BioQuarter boxes for Edinburgh pupils inspire next generation of scientists
Curiosity boxes packed with fun STEM (science, technology, engineering, and maths) activities have been given the thumbs up by primary school pupils in Edinburgh. Edinburgh BioQuarter sponsored the initiative to provide education packs to children in its neighbouring communities at Craigmillar, Niddrie, Moredun and Gilmerton after being approached by local teachers for support.
BioQuarter – a partnership between the City of Edinburgh Council, NHS Lothian, Scottish Enterprise, and the University of Edinburgh – is home to the Royal Infirmary of Edinburgh, the University of Edinburgh Medical School and the Centre for Regenerative Medicine, alongside a number of medical research institutes and life sciences businesses.
Cathy Southworth, BioQuarter’s community science engagement manager, with help from the University of Edinburgh, raised the £20,000 funding required to provide enough STEM activity boxes for children in the surrounding neighbourhoods.
Cathy said: “We’ve built up good relationships with our local communities over many years, so when the teachers came to us to ask for help in boosting science capital by providing STEM activity boxes, BioQuarter partners pulled together to help. World-leading science and research takes place across Edinburgh BioQuarter and it’s important that our local young people can benefit from this and can . access a first-rate science education.”
“These areas should benefit from our location, and if we can inspire and assist young people and their families to engage with STEM and realise it could be a future career, then that’s a start. We run holiday science clubs, school science clubs, are behind the Craigmillar Community Science festival, and are here for the long term. Simply, our goal is to be good neighbours”
Eight-year-old Seamus Whelan, a pupil at St Francis Primary in Craigmillar, is delighted with his BioQuarter STEM box. He lives with his mum Kara, an early literacy project manager with a local charity, dad John, who works in a homeless hostel, his older brother Oisin and his dog, Buddy.
“Seamus loves STEM work and it really captured his imagination over lockdown,” said Kara. “His grandparents sent him a microscope for his 8th birthday in May and he set up his own YouTube channel ‘Snake creations’ to share the science videos he was making with his Dad.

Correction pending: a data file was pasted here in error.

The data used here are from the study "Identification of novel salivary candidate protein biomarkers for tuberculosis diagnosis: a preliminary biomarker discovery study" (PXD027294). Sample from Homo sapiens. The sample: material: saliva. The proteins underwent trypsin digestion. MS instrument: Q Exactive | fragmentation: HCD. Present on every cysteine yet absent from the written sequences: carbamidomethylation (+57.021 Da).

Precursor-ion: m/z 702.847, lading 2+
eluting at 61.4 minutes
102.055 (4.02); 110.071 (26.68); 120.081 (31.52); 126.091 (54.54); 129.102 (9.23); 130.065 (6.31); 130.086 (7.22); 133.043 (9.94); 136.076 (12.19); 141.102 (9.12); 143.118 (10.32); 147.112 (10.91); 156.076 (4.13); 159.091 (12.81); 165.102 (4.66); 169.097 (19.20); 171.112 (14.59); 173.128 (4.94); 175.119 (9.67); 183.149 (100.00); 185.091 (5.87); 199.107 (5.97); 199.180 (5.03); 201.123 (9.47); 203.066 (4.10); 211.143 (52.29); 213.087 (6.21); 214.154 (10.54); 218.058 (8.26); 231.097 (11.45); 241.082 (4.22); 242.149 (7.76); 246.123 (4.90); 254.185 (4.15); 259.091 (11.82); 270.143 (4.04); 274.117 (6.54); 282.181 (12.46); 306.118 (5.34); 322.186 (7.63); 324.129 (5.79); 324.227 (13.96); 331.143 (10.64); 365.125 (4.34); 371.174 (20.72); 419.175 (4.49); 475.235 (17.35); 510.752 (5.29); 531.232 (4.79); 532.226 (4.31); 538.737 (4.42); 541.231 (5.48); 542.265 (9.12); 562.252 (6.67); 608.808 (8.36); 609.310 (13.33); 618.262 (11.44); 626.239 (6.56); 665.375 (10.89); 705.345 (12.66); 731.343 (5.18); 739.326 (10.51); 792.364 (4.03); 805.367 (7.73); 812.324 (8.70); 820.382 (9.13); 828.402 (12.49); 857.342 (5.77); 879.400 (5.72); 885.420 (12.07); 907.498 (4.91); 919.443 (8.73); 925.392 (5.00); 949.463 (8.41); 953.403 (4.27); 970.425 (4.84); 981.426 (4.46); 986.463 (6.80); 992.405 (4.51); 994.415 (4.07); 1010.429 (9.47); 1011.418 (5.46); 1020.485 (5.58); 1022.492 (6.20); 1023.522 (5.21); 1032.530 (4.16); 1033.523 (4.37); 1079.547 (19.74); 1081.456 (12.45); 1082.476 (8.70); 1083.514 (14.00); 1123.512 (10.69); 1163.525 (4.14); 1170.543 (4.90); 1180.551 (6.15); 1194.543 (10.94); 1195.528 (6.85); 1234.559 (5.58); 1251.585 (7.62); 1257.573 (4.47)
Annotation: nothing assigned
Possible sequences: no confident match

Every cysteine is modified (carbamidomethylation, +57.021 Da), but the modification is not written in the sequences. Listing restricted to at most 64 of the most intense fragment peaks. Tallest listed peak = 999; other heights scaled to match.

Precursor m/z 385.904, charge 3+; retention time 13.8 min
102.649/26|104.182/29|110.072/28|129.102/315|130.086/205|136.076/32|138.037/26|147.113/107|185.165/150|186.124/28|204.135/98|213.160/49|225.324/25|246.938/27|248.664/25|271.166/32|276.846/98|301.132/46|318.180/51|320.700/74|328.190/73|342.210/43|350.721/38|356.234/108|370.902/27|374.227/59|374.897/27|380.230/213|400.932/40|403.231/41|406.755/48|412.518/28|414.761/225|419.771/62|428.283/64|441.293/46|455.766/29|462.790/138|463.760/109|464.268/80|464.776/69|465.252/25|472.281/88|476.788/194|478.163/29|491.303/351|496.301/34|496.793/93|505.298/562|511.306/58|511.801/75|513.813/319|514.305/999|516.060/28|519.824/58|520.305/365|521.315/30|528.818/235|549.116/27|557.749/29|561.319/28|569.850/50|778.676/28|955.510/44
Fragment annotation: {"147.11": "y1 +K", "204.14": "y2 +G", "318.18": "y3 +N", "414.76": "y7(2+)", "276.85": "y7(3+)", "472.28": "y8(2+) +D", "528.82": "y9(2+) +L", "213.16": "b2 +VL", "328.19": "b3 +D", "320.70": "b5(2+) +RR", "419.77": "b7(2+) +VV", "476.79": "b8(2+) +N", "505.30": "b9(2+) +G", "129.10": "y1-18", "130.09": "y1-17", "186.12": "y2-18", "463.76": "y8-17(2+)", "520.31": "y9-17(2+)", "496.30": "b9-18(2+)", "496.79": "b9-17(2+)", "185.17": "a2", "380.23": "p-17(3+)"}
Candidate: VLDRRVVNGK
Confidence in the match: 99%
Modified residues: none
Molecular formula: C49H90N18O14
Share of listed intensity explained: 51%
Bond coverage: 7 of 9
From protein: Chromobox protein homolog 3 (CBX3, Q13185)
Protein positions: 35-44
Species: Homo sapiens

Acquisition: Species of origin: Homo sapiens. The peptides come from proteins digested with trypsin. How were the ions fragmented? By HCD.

“When we realised the STEM boxes were available we were thrilled. A lot of children will be keen to do activities over the summer whereas before lockdown, when boundaries between school and home were clearer, the end of the school year would have drawn the line for educational pursuits.”
Mhairi MacDonald, depute head teacher at Niddrie Mill Primary school, made the initial approach to BioQuarter for support.
She said: “Like many families across the city, lots of our children and their loved ones have found lockdown difficult. Some have experienced more financial difficulties and have struggled without the structure and resources that school usually brings. A number of families also do not have a garden, so keeping the children entertained in a contained space has been challenging. During COVID we have had many families in crisis looking for support to make their home a more positive place to be.
“We are limited to what we can offer but reached out to Edinburgh BioQuarter and asked if they could help, and they provided us with these wonderful exciting science boxes, fully funded. These boxes were offered to all children locally to offer equitable experiences during lock down.”
BioQuarter’s Partners – the City of Edinburgh Council, NHS Lothian, Scottish Enterprise, and the University of Edinburgh – are currently seeking views from the public on their future plans.